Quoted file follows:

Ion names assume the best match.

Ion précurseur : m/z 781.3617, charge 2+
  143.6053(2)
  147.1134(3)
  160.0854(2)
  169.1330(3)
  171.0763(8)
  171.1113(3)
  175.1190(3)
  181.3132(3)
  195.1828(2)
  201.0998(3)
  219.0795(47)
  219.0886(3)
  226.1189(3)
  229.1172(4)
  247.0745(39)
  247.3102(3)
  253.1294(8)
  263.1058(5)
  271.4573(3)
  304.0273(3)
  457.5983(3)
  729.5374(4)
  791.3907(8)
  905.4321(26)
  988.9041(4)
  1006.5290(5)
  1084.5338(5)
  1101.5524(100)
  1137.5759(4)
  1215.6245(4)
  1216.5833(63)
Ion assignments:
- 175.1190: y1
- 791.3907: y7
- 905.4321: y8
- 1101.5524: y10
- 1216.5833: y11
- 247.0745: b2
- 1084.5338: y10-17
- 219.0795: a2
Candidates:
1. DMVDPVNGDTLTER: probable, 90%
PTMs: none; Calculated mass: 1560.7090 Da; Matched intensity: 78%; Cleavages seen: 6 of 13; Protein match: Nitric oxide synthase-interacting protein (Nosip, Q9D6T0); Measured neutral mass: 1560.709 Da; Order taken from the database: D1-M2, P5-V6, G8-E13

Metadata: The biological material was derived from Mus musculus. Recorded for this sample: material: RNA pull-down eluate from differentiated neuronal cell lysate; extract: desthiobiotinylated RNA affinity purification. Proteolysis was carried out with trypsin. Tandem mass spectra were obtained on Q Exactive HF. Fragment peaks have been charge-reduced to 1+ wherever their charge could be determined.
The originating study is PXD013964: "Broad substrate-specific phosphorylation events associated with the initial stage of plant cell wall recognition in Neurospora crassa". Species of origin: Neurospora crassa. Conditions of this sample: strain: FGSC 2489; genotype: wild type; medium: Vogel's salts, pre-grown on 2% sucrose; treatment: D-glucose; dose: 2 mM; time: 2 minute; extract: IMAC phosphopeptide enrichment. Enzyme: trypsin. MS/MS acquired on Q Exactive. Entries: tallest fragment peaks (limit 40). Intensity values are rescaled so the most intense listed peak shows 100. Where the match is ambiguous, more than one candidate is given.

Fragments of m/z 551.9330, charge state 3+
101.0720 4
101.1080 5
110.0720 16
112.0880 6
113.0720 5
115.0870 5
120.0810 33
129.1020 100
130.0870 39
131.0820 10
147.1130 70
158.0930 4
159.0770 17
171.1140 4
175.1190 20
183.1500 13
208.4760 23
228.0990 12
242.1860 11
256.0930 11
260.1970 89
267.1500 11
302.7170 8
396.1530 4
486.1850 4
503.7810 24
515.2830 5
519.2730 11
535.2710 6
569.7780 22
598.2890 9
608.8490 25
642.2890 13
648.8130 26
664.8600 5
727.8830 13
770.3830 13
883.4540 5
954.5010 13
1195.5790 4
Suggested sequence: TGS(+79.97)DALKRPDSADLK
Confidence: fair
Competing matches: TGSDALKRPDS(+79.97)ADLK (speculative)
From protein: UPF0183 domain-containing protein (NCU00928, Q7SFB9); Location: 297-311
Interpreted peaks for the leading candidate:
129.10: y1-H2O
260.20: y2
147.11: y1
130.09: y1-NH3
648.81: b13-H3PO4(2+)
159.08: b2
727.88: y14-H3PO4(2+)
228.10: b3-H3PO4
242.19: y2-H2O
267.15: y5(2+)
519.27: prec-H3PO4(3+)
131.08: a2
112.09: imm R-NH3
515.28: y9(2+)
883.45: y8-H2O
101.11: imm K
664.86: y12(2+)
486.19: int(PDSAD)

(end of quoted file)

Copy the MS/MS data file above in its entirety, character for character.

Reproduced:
Ion names assume the best match.

Ion précurseur : m/z 781.3617, charge 2+
  143.6053(2)
  147.1134(3)
  160.0854(2)
  169.1330(3)
  171.0763(8)
  171.1113(3)
  175.1190(3)
  181.3132(3)
  195.1828(2)
  201.0998(3)
  219.0795(47)
  219.0886(3)
  226.1189(3)
  229.1172(4)
  247.0745(39)
  247.3102(3)
  253.1294(8)
  263.1058(5)
  271.4573(3)
  304.0273(3)
  457.5983(3)
  729.5374(4)
  791.3907(8)
  905.4321(26)
  988.9041(4)
  1006.5290(5)
  1084.5338(5)
  1101.5524(100)
  1137.5759(4)
  1215.6245(4)
  1216.5833(63)
Ion assignments:
- 175.1190: y1
- 791.3907: y7
- 905.4321: y8
- 1101.5524: y10
- 1216.5833: y11
- 247.0745: b2
- 1084.5338: y10-17
- 219.0795: a2
Candidates:
1. DMVDPVNGDTLTER: probable, 90%
PTMs: none; Calculated mass: 1560.7090 Da; Matched intensity: 78%; Cleavages seen: 6 of 13; Protein match: Nitric oxide synthase-interacting protein (Nosip, Q9D6T0); Measured neutral mass: 1560.709 Da; Order taken from the database: D1-M2, P5-V6, G8-E13

Metadata: The biological material was derived from Mus musculus. Recorded for this sample: material: RNA pull-down eluate from differentiated neuronal cell lysate; extract: desthiobiotinylated RNA affinity purification. Proteolysis was carried out with trypsin. Tandem mass spectra were obtained on Q Exactive HF. Fragment peaks have been charge-reduced to 1+ wherever their charge could be determined.
The originating study is PXD013964: "Broad substrate-specific phosphorylation events associated with the initial stage of plant cell wall recognition in Neurospora crassa". Species of origin: Neurospora crassa. Conditions of this sample: strain: FGSC 2489; genotype: wild type; medium: Vogel's salts, pre-grown on 2% sucrose; treatment: D-glucose; dose: 2 mM; time: 2 minute; extract: IMAC phosphopeptide enrichment. Enzyme: trypsin. MS/MS acquired on Q Exactive. Entries: tallest fragment peaks (limit 40). Intensity values are rescaled so the most intense listed peak shows 100. Where the match is ambiguous, more than one candidate is given.

Fragments of m/z 551.9330, charge state 3+
101.0720 4
101.1080 5
110.0720 16
112.0880 6
113.0720 5
115.0870 5
120.0810 33
129.1020 100
130.0870 39
131.0820 10
147.1130 70
158.0930 4
159.0770 17
171.1140 4
175.1190 20
183.1500 13
208.4760 23
228.0990 12
242.1860 11
256.0930 11
260.1970 89
267.1500 11
302.7170 8
396.1530 4
486.1850 4
503.7810 24
515.2830 5
519.2730 11
535.2710 6
569.7780 22
598.2890 9
608.8490 25
642.2890 13
648.8130 26
664.8600 5
727.8830 13
770.3830 13
883.4540 5
954.5010 13
1195.5790 4
Suggested sequence: TGS(+79.97)DALKRPDSADLK
Confidence: fair
Competing matches: TGSDALKRPDS(+79.97)ADLK (speculative)
From protein: UPF0183 domain-containing protein (NCU00928, Q7SFB9); Location: 297-311
Interpreted peaks for the leading candidate:
129.10: y1-H2O
260.20: y2
147.11: y1
130.09: y1-NH3
648.81: b13-H3PO4(2+)
159.08: b2
727.88: y14-H3PO4(2+)
228.10: b3-H3PO4
242.19: y2-H2O
267.15: y5(2+)
519.27: prec-H3PO4(3+)
131.08: a2
112.09: imm R-NH3
515.28: y9(2+)
883.45: y8-H2O
101.11: imm K
664.86: y12(2+)
486.19: int(PDSAD)